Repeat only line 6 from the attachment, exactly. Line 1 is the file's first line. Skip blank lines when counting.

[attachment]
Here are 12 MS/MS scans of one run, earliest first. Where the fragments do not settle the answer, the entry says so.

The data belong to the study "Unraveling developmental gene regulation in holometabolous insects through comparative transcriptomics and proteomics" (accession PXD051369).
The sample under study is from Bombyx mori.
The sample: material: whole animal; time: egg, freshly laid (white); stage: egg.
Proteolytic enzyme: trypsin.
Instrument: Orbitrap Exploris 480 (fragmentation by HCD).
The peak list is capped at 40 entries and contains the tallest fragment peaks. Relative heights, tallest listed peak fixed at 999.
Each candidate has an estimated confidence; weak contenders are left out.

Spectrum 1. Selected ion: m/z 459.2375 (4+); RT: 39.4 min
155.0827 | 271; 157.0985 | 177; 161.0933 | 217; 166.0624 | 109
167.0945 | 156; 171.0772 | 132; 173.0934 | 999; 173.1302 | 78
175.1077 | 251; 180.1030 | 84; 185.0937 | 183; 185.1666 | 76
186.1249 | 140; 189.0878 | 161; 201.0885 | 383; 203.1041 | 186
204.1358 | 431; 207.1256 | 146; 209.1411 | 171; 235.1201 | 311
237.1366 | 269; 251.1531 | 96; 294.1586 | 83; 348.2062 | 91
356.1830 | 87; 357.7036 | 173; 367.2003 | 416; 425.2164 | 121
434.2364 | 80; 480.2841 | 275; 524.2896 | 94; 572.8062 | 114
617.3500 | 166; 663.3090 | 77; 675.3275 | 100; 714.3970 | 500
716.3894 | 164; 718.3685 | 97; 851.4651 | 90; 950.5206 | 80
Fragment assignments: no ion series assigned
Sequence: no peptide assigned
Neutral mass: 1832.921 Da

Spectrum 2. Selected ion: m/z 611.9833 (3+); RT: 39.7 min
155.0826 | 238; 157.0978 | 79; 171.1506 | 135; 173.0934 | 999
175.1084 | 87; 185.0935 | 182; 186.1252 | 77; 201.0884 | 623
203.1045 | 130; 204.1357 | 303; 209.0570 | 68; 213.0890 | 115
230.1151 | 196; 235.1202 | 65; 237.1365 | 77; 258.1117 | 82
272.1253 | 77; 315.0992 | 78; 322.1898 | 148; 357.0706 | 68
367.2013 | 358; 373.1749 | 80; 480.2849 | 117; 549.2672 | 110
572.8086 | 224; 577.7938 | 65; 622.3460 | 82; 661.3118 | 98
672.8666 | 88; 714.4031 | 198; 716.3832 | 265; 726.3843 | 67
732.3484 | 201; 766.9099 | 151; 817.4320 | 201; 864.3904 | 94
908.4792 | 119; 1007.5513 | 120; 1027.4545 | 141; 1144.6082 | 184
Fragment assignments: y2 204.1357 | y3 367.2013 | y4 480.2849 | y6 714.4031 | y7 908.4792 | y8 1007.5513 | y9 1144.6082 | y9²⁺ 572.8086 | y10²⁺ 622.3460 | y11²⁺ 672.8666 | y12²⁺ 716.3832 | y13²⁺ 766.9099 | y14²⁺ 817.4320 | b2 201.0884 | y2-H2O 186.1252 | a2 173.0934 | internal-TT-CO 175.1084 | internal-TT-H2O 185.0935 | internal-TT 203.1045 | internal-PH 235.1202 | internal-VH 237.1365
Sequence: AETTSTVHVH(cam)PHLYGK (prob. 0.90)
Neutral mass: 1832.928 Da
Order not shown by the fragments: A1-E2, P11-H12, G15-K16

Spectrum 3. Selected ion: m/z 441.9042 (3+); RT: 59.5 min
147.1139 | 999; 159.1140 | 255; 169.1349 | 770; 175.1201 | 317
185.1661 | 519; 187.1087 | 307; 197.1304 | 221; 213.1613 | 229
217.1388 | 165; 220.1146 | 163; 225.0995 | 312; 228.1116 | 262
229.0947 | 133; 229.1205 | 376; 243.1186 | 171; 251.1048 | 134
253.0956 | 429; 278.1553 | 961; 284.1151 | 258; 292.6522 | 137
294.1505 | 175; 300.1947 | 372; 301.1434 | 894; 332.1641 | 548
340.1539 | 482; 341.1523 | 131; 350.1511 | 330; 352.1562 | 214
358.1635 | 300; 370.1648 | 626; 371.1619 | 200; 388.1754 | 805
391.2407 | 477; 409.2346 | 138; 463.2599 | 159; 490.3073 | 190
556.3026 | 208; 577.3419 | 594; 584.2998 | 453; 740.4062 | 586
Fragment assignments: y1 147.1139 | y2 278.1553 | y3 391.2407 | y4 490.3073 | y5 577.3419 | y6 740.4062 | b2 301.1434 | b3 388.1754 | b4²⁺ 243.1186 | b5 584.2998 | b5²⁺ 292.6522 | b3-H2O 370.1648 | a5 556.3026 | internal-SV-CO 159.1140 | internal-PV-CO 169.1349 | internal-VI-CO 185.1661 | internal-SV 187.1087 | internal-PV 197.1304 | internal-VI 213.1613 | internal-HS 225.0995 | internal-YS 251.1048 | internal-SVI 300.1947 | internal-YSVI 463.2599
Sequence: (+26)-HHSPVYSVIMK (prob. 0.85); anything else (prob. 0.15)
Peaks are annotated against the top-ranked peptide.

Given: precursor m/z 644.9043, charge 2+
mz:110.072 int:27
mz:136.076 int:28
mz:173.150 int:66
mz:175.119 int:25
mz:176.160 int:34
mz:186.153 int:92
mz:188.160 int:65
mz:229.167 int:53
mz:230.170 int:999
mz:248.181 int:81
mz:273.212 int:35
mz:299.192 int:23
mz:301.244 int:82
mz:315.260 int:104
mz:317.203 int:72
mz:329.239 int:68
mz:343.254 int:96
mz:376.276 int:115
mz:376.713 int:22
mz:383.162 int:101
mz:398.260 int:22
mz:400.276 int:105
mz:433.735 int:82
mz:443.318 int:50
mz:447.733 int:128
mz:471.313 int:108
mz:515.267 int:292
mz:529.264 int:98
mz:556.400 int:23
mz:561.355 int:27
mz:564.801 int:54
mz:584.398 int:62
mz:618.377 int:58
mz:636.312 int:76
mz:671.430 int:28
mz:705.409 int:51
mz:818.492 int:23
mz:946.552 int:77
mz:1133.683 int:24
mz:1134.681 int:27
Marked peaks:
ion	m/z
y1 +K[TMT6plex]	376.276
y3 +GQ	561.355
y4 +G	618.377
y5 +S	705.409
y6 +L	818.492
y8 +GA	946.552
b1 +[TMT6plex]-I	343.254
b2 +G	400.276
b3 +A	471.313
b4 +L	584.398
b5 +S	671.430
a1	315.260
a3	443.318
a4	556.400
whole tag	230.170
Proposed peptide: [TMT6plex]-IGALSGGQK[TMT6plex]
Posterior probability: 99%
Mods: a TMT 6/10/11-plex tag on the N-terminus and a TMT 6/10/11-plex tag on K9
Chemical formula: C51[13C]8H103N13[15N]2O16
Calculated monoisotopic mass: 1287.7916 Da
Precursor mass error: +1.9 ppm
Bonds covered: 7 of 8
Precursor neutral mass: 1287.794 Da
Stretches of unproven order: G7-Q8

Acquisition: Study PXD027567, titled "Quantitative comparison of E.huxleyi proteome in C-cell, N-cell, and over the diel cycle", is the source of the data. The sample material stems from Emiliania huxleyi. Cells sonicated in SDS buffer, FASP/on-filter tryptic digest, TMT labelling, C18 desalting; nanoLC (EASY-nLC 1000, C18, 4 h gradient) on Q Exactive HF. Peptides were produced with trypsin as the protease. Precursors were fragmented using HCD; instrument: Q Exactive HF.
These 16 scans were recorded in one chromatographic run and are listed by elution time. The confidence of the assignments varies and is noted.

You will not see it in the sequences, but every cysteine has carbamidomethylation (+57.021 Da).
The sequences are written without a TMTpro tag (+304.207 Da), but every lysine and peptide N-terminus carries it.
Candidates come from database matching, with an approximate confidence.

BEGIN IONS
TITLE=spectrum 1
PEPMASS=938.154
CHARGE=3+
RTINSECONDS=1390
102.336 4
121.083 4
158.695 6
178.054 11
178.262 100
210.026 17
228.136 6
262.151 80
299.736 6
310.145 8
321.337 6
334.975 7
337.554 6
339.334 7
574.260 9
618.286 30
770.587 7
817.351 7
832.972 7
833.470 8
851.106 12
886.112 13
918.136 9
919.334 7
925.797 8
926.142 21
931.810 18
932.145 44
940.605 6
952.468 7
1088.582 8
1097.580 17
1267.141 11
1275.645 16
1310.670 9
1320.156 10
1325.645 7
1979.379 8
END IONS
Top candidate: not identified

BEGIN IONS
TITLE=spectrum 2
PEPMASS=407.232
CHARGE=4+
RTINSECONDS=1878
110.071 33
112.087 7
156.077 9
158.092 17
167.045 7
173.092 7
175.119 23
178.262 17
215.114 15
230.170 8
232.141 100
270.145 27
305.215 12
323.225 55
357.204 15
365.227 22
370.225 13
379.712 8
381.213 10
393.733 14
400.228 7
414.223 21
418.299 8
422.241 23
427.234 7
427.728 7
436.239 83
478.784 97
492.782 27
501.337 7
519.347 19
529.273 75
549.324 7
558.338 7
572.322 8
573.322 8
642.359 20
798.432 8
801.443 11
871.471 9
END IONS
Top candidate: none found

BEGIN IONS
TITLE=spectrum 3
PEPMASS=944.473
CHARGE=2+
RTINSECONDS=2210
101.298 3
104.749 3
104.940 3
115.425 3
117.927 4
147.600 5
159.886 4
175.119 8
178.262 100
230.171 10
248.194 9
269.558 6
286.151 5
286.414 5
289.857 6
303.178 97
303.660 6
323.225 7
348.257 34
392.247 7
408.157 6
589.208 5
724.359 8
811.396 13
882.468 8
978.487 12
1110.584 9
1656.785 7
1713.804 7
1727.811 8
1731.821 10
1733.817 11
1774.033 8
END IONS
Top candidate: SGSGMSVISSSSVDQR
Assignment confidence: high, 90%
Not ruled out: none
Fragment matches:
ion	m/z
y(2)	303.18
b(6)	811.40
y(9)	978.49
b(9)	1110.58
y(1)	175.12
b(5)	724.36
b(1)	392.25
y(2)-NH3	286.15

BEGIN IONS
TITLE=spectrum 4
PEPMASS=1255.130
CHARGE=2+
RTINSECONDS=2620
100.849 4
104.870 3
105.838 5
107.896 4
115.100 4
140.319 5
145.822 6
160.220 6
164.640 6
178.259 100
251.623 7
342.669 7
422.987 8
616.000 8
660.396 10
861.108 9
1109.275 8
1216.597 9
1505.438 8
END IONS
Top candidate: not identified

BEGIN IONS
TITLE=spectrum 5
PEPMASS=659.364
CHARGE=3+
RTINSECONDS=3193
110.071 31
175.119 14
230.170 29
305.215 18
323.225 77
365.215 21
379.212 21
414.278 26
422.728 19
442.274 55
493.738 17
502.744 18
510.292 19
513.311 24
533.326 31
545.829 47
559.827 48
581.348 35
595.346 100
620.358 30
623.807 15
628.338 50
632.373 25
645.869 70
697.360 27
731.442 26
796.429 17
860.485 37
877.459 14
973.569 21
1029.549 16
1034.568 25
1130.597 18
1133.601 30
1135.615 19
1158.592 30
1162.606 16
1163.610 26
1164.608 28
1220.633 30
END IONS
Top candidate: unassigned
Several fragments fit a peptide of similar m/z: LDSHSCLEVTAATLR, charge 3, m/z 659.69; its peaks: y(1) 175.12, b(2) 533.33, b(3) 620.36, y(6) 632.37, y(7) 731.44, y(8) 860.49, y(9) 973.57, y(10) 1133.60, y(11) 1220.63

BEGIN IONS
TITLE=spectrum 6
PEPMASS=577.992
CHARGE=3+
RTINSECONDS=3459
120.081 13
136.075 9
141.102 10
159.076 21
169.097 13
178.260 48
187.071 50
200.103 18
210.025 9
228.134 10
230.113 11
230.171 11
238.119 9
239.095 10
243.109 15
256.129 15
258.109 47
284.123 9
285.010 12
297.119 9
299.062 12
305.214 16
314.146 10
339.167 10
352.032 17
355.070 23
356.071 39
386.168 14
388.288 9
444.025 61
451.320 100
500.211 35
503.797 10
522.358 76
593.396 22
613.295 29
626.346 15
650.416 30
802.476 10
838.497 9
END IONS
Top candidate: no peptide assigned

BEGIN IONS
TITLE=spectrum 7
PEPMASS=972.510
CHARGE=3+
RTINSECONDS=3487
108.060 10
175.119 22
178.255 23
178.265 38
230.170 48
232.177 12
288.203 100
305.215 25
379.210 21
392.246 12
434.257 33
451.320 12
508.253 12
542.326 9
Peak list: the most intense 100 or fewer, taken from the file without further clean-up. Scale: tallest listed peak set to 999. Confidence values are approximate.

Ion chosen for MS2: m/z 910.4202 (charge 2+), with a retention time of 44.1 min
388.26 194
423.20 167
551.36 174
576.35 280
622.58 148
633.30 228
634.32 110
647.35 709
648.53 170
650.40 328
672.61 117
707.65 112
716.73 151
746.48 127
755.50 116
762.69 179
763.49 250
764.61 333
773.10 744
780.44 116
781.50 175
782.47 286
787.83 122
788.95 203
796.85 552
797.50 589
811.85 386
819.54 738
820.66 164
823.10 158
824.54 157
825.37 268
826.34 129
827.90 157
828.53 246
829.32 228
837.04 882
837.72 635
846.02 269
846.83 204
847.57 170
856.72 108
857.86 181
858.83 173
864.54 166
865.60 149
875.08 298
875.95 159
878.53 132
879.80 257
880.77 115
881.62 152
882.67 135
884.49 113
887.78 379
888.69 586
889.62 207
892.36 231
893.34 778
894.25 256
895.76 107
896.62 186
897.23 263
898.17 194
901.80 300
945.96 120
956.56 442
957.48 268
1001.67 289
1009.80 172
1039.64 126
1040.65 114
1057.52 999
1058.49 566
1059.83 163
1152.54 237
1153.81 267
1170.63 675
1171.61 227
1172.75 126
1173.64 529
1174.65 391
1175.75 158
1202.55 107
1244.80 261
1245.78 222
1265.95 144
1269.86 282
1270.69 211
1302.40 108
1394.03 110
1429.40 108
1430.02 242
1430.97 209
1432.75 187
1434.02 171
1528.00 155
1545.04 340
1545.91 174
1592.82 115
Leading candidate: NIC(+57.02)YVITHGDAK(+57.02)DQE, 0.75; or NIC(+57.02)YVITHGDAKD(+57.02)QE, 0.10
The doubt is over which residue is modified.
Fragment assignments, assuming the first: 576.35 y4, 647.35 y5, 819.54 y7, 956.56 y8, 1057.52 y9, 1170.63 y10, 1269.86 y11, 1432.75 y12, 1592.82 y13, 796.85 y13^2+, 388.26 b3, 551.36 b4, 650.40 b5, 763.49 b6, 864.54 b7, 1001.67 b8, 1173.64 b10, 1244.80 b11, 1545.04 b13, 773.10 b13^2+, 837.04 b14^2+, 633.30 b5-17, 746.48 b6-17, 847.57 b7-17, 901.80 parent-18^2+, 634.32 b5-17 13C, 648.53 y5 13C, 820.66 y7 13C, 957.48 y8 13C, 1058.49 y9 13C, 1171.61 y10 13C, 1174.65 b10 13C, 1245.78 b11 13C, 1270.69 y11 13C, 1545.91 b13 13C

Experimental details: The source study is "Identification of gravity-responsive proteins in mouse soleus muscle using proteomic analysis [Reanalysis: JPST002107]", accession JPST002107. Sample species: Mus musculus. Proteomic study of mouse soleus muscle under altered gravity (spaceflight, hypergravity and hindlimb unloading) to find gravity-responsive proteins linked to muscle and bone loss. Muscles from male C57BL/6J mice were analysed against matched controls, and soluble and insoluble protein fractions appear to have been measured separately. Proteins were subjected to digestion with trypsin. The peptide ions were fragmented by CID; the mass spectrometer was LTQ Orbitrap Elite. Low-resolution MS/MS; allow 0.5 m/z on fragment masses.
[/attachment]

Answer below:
Instrument: Orbitrap Exploris 480 (fragmentation by HCD).